June 8, 2012 - FILED UNDER Collaboration
Why Your Team Isn’t Collaborating
You’ve read the books, attended the seminars, acquired the technology but your team is still not successfully collaborating. Why? Well, before you pull out all your hair in frustration, breathe, take a step back and analyze what’s going on. Odds are that people are not making a conscious decision to avoid collaboration. It’s easy to forget that collaboration is difficult and sometimes foreign to employees. It takes time and effort to create. In a recent Forbes article, author Ron Ashkenas, points out several “text book” scenarios where collaboration should occur but doesn’t. So try and keep an eye out for these, because if you can help your team overcome them you will certainly be one step closer to achieving true team collaboration.
Ashkenas defines compliance as being when “each team member independently responds to [a] challenge by taking action in her own area. In other words, everyone on the team complies with the need to do something, but avoids working together.” This happens more often than you would think. There’s a need set forth by management and, with minimal discussion, the tasks are divided among a team. Each member then goes out and does their respective part. In compliance, there is really no further team communication outside the initial planning meeting. This may work out well for getting things done, however it fails to establish that collective bond between your team.
Unlike compliance, where everyone works independently, teams that decide to “cooperate” end up having a higher level interaction with one another. However, according to Ashkenas in cooperation the focus still remains on individual actions rather than a collective strategy. The main difference between the two is that in cooperation, “each person develops and implements his own plan,” then shares what they are doing with the group. Ashkenas points out that while some joint discussion does exist, it is not occurring at a level where it can be deemed true, beneficial to the team.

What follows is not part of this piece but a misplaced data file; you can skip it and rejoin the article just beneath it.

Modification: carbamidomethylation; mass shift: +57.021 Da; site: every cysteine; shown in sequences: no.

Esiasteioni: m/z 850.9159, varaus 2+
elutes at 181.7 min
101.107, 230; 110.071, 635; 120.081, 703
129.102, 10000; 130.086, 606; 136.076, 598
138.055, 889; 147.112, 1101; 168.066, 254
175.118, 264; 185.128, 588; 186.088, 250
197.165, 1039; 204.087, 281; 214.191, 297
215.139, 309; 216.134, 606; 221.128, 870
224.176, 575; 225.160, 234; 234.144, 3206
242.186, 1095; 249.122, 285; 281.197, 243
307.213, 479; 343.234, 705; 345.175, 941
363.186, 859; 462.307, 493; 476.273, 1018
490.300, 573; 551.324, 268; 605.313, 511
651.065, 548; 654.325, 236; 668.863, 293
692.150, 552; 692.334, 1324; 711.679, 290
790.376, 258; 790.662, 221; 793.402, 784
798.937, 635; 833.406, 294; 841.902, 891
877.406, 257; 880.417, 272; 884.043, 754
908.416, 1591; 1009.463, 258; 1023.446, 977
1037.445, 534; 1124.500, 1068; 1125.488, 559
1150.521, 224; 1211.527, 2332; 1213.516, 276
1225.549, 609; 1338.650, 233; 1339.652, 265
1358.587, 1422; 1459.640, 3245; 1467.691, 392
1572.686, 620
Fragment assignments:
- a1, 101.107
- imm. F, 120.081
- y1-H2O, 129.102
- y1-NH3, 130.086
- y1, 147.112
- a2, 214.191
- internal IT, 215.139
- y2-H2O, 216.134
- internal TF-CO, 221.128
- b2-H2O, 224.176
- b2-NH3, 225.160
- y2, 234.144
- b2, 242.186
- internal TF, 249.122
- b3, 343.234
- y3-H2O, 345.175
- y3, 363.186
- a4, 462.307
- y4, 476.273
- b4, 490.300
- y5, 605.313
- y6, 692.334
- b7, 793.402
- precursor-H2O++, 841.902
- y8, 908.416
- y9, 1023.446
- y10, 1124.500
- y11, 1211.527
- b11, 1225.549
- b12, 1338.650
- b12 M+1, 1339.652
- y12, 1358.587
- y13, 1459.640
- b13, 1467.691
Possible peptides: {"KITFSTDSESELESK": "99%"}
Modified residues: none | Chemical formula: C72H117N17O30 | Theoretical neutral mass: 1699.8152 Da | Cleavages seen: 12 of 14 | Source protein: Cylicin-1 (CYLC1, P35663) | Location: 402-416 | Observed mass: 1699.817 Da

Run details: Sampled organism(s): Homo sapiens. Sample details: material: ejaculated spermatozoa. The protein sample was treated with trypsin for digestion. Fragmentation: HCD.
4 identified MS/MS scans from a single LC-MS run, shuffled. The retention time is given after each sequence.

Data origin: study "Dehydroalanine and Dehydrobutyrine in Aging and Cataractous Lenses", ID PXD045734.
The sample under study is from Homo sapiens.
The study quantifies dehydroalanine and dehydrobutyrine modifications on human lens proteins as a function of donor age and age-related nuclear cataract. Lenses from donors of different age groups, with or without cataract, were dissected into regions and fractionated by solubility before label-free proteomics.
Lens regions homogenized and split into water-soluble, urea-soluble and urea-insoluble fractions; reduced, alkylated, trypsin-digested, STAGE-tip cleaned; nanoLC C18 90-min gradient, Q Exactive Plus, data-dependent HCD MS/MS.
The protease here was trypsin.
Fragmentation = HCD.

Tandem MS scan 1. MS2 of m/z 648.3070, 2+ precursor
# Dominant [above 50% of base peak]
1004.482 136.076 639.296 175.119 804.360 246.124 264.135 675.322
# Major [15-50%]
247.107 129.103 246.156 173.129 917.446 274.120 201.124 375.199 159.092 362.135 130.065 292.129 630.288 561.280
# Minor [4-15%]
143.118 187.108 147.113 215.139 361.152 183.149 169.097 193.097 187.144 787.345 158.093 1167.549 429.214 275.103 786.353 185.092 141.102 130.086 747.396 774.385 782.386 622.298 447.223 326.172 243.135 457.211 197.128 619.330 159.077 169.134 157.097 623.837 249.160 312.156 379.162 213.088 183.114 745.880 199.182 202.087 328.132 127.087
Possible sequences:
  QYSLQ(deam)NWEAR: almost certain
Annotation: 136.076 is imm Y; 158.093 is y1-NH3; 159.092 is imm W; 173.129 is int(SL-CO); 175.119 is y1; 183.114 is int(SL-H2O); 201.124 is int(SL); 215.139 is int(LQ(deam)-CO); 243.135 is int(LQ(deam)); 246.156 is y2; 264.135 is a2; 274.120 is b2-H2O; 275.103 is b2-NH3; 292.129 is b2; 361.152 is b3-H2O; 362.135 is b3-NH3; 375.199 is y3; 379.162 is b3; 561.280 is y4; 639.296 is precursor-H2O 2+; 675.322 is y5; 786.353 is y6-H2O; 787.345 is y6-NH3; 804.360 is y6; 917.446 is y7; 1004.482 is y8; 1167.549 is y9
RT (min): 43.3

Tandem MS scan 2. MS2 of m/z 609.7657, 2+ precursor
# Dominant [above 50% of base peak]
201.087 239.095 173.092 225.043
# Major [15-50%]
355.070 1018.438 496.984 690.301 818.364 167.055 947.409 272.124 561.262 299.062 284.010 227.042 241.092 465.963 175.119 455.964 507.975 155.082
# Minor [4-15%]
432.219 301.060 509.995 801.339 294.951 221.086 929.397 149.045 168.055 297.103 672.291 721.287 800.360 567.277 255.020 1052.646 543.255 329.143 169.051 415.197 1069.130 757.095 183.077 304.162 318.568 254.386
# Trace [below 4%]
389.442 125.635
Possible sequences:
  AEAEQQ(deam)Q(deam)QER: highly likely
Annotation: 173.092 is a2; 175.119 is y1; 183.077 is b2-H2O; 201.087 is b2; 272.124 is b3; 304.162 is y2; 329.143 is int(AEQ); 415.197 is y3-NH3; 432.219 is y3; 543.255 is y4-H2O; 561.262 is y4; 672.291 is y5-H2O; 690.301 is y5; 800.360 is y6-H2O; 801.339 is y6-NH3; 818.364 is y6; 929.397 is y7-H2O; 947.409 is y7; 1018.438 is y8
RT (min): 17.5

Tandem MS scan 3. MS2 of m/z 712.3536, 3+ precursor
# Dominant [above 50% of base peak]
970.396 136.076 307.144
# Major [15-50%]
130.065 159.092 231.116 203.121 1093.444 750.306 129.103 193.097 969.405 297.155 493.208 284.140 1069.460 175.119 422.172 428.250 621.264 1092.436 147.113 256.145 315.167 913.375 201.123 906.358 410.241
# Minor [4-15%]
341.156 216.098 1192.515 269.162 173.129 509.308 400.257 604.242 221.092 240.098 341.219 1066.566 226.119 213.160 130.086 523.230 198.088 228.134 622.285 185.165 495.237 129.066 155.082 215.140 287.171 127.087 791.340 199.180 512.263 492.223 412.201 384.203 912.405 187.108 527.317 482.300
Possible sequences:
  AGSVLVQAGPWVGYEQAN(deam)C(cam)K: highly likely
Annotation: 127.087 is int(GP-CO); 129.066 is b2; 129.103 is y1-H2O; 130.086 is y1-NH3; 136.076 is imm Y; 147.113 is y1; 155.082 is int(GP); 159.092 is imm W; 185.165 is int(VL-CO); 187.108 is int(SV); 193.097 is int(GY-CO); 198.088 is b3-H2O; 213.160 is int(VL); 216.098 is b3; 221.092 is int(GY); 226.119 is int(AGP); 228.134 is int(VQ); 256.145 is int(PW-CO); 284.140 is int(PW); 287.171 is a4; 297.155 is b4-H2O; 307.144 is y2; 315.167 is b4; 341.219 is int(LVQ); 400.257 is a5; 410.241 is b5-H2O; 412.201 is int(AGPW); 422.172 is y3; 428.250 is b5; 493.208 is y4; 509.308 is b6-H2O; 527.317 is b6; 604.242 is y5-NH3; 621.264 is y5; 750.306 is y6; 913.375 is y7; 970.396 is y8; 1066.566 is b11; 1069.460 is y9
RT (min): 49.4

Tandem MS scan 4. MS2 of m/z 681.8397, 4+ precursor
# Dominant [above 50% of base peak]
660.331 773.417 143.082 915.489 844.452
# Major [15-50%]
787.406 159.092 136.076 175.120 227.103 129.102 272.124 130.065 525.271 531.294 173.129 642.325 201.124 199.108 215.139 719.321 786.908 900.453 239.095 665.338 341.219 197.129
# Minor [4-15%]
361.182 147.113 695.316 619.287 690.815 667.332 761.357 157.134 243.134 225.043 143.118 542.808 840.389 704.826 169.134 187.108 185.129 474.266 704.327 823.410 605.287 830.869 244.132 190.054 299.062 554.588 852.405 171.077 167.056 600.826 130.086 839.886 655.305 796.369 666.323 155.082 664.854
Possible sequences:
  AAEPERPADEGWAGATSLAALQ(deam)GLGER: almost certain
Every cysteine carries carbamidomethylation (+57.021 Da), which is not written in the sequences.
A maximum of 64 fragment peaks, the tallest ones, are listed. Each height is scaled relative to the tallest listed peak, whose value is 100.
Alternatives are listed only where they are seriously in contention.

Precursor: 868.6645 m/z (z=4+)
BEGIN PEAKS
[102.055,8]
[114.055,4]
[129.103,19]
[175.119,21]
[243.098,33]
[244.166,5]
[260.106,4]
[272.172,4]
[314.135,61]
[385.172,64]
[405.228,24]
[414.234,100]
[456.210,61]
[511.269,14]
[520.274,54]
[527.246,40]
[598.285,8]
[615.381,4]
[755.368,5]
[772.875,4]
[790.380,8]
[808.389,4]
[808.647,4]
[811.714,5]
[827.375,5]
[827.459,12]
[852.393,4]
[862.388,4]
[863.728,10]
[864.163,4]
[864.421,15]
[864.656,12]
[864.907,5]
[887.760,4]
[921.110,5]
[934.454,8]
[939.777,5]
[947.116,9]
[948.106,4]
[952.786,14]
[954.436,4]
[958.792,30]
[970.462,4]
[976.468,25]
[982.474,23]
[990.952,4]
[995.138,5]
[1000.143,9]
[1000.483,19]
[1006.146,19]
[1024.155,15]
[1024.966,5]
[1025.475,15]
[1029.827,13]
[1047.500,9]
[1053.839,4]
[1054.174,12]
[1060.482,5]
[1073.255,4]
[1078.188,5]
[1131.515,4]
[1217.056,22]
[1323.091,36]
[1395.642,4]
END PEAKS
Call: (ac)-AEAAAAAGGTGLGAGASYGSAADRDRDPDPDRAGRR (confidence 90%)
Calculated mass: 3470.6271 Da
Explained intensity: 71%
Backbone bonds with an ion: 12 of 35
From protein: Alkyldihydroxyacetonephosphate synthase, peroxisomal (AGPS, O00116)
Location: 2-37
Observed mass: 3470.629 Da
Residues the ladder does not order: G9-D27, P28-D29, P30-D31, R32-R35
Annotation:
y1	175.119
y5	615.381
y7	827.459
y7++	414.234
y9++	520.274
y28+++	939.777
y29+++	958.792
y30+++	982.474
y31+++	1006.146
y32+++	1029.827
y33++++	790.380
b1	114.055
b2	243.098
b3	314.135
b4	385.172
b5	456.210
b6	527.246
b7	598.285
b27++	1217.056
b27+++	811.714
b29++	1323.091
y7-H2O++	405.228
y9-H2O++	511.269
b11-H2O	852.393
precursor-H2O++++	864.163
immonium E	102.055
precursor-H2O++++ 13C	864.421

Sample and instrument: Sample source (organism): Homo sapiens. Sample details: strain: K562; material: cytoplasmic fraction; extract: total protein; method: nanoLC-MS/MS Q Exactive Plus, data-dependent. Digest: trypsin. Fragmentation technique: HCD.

What’s interesting to note, is that in both of these scenarios neither team makes a conscience decision to avoid collaboration. Instead, as Ashkeanas points out, “they [do] what [came] naturally, which is to work either completely or partially on their own.” Why? Well it’s because collaboration is difficult and time consuming. There are times when compliance or cooperation are faster and easier alternatives. Additionally, true collaboration “requires subordinating individual goals to collective achievement; it means engaging in tough, emotional give-and-take decisions with colleagues about strategies and ideas; and it often leads to working in new ways that may not be comfortable or easy,” says Ashkenas. However grim this might sound, there is a light at the end of the tunnel. Teams don’t always have to take the easy way out. If they can successfully address their challenges through true collaboration, it’s possible to have outstanding results. It all comes down to that initial meeting. To successfully collaborate, teams have to “to make a conscious – and collective – decision to go beyond compliance and cooperation.”